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Hanukkah festivities begin with candle lighting
“Rather than blowing out 100 candles, he’d rather light one candle representing kindness and good deeds,” said Rabbi Areyah Kaltmann of the Lori Schottenstein Chabad Center in New Albany, Ohio, which sponsored the menorah lighting. “He wants this to be the way he ushers in his next century.”
In New York City, Jews celebrated the holiday’s start with the ceremonial lighting of a 32-foot-tall menorah at the edge of Central Park. Rabbi Shmuel Butman lit the giant structur, which weighs about 4,000 pounds and has real oil lamps, protected from the wind by glass chimneys.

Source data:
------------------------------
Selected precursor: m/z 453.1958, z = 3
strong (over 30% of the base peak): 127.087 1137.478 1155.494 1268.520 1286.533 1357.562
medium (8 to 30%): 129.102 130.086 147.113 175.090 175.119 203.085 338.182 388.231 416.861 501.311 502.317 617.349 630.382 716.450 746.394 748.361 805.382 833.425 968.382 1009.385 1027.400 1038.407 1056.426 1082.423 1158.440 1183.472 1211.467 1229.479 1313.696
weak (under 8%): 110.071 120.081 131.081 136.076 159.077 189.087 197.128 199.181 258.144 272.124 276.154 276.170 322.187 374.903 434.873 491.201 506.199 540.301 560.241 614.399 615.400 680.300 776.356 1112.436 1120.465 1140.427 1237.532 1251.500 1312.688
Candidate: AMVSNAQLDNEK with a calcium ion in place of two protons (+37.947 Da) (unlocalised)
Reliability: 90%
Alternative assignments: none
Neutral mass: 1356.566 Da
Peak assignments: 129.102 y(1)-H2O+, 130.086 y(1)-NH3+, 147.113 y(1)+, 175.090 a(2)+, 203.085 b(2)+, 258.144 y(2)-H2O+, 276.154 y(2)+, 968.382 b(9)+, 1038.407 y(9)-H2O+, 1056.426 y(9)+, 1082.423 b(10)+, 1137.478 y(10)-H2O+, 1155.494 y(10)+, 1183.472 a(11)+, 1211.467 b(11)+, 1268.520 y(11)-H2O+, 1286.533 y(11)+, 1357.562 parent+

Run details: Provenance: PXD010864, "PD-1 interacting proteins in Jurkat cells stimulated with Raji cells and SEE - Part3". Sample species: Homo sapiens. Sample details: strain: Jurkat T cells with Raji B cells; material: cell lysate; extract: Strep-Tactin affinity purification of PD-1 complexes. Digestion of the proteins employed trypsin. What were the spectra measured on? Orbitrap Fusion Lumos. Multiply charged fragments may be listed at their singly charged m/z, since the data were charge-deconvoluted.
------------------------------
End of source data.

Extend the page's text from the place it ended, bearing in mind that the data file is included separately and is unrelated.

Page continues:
“It was a beautiful event,” he said, “a wonderful way to start the holiday.”
In Florida, Gov. Rick Scott celebrated the beginning of Hanukkah with a menorah-lighting ceremony in his office at the state Capitol in Tallahassee. He was joined by a rabbi from the northwest Florida branch of the Chabad Lubavitch outreach organization.
“The story of Hanukkah reminds us that confidence in one’s identity and hope for the future are powerful forces that cannot be defeated — even in the darkest of times. Hanukkah is also a time to reiterate our support for the people of Israel,” Mr. Scott said, adding that he and his wife are “keeping our friends in Israel in our prayers for a future of peace.”
Associated Press writers Colleen Long in New York City, Rebecca Miller in Philadelphia, Pennsylvania, and Jennifer Kay in Miami, Florida, contributed to this report.
By Tom Fitton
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